Chahuashi, which literally means “Stone Flower”, is a very new tea on the market which is closed related to an old-classic that we love Cha Tou, which means “Tea Nuggets” or sometimes known as Lao Cha Tou or “old Tea Nuggets”, when they are aged. So what is Cha Tou and how is Chahuashi different? Cha Tou are the lumps of puerh that form at the bottom of the fermentation pile in the wet-piling stage. Throughout the course of shou puerh fermentation the pile is stirred and the heap is turned numerous times to achieve a homogenized fermentation throughout the batch. In this turning however lots of sweet pectin from the tender leaves and buds drips down to the bottom of the fermentation pile and forms lumps of tea due to the weight and compression of the fermentation pile. These lumps of tea ferment at a different rate than the rest of the fermentation pile. They also trap moisture which comtinues to evolve and mature at a different rate over time. Cha Tou is especially sweet and its flavor resembles Chinese Dates. Tea lovers love them because they make for fantastic, and very prolonged Boiled Tea Sessions as they handle many, many steepings. Chahuashi are just like Cha Tou but they've undergone and special cutting and screening technique that compresses them further until they appear like hard stone pebbles. Making them especially compact.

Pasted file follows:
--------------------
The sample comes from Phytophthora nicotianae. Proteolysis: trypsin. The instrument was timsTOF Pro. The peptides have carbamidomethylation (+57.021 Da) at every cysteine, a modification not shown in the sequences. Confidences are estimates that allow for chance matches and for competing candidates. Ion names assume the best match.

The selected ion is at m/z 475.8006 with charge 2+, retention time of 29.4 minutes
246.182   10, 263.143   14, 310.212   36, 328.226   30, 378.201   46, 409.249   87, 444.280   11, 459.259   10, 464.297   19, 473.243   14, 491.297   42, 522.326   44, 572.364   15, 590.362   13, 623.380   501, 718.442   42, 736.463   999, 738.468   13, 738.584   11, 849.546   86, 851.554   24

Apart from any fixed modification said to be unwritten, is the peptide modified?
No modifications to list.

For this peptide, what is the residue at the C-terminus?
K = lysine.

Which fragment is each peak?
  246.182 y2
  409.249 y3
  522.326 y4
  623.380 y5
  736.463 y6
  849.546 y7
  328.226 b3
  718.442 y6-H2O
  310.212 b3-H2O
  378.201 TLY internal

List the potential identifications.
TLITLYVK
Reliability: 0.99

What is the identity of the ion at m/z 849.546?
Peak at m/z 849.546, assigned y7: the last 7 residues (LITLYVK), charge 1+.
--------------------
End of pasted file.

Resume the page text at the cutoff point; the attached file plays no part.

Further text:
The leaves used for this Shou Puerh were harvested in Spring 2019 in Baishui, Zhenyuan which is in Pu'er Prefecture (Simao). If you prepare this tea in a shiboridashi or teapot as you would any other shou puerh you will get a light and transluscent, very sweet brew with leather and whole-grain rice aroma that is very silky and smooth in mouth and tastes of Jujube or Chinese red dates. But to truly get the most out of this tea we highly recommend you boil the Stone Flowers for a few minutes, increasing boiling times with each insfusion the high temperature will penetrate the hardened leaves and you will geta much darker and deeper, more flavorful cup. As you boil and reboil the flavor will change and intensify and take on even sweeter notes that evoke liquorice. This tea handles many, many boilings just keep going!
Origin: Baishui, Zhenyuan, Pu'er, Yunnan, China
Harvest: Spring, 2019
Color of liquor: orangish-brown
Aroma: sweet, leather, menthol, rye bread
Flavor: light, sweet, smooth earthiness. When boiled: mushrooms, lingering sweetness
Temperature: 100º c
Steeping Time: Best when prepared as Boiled Tea, but otherwise try longer steepings since this tea is compressed hard. For example: 2,5min; 3,5min; 4min; 5min